It might seem like the ultra-wealthy live by a completely different set of rules than the rest of us. They do. But by having organisations like the ICIJ and journalists like Frederik Obermaier work with the material brave whistleblowers send them (risking their lives along the way), we can become aware of these rules and use our votes and voices to pressure governments to make changes. Big changes (such as the Pakistani PM resigning thanks to the revelations that came out of the Panama Papers last year).
Sometimes, knowledge is power.

A Life Less Ordinary: Conversations with Asia’s Extraordinary Individuals

I can’t believe it, but the day has finally arrived after 9 months of planning, researching, flying, recording, producing, and editing!

‘A Life Less Ordinary’ is the podcast about Asia’s extraordinary individuals. If you listen to TED Talks, Tim Ferriss, This American Life, How I Built This, or even RuPaul’s podcast, I think you’ll really enjoy this one!

My co-host Tanya Warnakulasuriya and I went to Sri Lanka to record the first nine episodes of the podcast in June, and for the next couple of months you’ll get to hear our conversations with some of the most interesting and adventurous souls on the island. We talk about climbing Everest, living with HIV, writing novels, building companies, challenging the patriarchy, and so much more…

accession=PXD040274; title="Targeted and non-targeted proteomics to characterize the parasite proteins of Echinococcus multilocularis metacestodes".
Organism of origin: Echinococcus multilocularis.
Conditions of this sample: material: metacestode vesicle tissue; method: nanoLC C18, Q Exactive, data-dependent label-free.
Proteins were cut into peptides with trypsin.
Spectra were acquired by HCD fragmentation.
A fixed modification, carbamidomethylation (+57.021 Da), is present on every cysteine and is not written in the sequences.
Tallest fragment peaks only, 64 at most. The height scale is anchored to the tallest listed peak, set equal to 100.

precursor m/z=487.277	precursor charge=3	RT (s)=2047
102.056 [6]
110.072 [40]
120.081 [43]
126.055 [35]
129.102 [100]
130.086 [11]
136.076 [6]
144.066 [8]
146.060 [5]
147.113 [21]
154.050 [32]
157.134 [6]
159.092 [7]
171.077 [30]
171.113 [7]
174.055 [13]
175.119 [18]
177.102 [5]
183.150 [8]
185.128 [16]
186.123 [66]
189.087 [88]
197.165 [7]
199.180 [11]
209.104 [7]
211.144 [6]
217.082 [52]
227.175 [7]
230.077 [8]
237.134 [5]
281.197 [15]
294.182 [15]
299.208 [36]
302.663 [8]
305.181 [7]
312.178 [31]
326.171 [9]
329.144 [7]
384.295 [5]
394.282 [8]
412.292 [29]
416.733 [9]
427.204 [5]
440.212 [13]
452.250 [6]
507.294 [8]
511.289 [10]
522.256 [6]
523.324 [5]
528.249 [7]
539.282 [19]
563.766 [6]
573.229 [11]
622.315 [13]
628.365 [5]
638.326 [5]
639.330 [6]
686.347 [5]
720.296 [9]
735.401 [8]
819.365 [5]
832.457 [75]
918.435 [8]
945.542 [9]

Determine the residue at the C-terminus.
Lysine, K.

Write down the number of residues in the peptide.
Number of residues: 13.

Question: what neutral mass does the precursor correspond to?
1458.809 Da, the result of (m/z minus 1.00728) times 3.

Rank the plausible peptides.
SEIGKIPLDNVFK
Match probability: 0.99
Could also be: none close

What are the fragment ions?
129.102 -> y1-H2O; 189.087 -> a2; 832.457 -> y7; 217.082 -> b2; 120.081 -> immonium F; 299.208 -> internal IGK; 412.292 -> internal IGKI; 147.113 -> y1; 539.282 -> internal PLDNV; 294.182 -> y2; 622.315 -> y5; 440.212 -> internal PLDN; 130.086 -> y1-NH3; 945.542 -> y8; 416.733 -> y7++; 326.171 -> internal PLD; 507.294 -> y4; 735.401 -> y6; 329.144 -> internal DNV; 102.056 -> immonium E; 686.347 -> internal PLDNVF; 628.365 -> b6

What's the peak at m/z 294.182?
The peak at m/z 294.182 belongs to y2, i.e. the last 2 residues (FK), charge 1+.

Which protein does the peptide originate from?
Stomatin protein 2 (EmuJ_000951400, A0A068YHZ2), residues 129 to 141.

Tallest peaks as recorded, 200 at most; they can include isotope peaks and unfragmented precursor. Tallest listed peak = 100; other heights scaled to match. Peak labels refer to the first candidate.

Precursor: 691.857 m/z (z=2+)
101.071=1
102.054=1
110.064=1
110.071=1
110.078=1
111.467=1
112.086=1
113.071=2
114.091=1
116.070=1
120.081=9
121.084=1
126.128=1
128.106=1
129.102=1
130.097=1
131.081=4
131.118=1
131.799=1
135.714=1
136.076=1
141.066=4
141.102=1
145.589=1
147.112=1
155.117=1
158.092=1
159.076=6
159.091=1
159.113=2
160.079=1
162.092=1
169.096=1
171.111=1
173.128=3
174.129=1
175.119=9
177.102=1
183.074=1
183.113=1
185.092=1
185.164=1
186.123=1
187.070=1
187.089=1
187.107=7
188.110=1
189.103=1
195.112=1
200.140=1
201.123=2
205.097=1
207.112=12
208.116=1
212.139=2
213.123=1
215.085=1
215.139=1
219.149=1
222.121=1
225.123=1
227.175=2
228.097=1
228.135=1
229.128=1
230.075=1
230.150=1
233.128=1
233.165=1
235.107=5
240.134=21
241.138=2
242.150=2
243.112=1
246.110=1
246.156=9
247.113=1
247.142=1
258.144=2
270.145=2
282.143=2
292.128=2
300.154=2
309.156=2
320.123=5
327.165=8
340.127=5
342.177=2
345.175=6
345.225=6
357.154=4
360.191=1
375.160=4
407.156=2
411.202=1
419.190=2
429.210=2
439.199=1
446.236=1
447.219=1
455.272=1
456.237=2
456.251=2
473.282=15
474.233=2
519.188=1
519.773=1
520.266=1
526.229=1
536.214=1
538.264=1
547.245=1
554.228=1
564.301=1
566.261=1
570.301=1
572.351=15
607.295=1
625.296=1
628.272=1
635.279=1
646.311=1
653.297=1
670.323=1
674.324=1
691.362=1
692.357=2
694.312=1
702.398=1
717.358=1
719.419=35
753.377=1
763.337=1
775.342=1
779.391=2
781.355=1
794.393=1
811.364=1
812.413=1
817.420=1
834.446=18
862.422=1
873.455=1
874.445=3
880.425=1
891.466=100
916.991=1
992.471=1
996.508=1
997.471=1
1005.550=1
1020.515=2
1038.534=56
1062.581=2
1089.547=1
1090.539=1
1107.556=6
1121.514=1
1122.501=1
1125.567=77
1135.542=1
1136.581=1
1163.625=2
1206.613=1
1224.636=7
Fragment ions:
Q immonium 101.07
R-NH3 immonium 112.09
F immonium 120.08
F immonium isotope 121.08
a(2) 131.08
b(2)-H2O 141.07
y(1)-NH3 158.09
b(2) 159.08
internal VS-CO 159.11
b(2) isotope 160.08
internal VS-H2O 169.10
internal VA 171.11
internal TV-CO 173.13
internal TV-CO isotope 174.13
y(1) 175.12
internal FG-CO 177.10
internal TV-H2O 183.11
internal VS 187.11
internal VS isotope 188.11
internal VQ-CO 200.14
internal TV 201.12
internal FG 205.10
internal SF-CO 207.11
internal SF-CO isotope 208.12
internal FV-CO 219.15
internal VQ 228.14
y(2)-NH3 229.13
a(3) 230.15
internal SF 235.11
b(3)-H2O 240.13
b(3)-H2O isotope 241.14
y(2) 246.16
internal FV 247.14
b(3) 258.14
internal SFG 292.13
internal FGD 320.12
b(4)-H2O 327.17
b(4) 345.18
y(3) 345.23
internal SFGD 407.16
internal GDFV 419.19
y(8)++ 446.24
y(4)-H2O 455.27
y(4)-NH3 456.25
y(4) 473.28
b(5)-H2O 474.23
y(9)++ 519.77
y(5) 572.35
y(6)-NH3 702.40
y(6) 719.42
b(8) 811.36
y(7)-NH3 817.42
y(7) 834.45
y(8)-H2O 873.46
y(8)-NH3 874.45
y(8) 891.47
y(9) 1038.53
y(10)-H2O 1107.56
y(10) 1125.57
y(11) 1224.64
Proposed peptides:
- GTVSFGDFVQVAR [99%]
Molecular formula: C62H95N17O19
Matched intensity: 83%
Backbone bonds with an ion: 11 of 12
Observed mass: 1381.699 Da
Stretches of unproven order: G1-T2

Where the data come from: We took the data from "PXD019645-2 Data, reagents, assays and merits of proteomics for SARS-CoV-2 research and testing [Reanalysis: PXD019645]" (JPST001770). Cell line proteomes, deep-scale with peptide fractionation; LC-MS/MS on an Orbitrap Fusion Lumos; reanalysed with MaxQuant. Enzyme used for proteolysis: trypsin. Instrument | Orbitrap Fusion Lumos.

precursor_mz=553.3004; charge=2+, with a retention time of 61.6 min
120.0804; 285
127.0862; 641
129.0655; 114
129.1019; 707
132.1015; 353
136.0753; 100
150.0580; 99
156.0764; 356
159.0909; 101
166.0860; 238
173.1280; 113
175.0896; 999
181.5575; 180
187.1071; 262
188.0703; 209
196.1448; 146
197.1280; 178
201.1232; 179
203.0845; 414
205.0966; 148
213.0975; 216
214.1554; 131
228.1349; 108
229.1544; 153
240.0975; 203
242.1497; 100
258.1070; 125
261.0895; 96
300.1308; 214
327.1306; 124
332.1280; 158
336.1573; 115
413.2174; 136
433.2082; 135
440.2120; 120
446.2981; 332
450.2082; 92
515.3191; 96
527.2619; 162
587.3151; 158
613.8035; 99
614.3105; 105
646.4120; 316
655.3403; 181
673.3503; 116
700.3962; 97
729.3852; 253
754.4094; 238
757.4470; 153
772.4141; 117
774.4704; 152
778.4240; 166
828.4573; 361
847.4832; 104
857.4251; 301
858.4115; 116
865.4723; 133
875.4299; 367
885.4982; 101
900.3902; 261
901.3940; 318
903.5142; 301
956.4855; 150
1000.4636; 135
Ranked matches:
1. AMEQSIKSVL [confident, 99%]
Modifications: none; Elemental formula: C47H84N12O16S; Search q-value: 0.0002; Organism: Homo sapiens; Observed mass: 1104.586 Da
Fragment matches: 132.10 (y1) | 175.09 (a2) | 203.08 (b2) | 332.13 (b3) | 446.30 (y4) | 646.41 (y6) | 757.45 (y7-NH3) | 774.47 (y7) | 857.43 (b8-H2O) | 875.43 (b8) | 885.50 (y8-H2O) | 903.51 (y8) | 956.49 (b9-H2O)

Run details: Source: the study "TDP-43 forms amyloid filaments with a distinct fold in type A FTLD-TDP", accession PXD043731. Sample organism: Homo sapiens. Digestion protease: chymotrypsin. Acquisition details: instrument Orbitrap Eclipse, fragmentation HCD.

Enjoy the first episode, and please leave a review on iTunes so that we have a sliver of a chance of getting “featured” on their “new and noteworthy” podcast list!

My Grandmother Seela De Silva: Rebel, Adventurer, Feminist

This is my visual tribute to Archchi ?
This is my visual tribute to Archchi ?

My Grandmother’s children scattered her ashes from a boat on Kalutara River in #SriLanka yesterday afternoon. The grand Kalutara Temple Stupa sits in the background.

My grandmother Seela De Silva had so many wonderful dimensions but to me she was a rebel, adventurer, feminist, and artist. She was one of the only female car drivers in her town when my dad and his siblings were young kids, was the first in our family and her entire village to fly abroad in 1960 on a Boeing 747 to Canada on a scholarship to study nursing, could freestyle beautiful Sinhala poetry, “kavi”, and never wore makeup because she was comfortable and confident in her own natural beauty. She raised 5 kids while building and running orphanages, hospitals, homes for crippled children and nursing schools all over Sri Lanka.

My personal favourite story of hers? She was kicked out of school as an early teen for making political speeches. Her dad was not upset, and she asked to move to an English-medium school instead. That changed the trajectory of the next two generations of our family, now scattered across 4 continents consisting of lawyers, doctors, entrepreneurs, artists and CEOs.

Her ultimate dream was world peace, and today I’ve got cousins who are Buddhist, Christian, and Muslim. She taught us to be humble, love unconditionally, to question the status quo, and develop our spiritual side.


Time to Begin, Again.



Comfort is the first symptom, followed by restlessness, frustration, despondence and if you refuse to acknowledge the swell of symptoms, an indifference swallows you like a falsely soothing wave of post-op morphine.

At least that’s what happens to me if I ignore the telltale signs it’s time to move on to the next adventure, chapter, era of my life. Thankfully push rarely comes to shove, and I peer through the blinds of my wonderful, comfortable day to day before the despondency kicks in. And I remember, “the reason I’m so comfortable in the first place is because I took a leap to create a major change in my life, against all reason and advice of friends and family. It’s time to move on to the next thing.” And I jump.

It’s time to begin, again.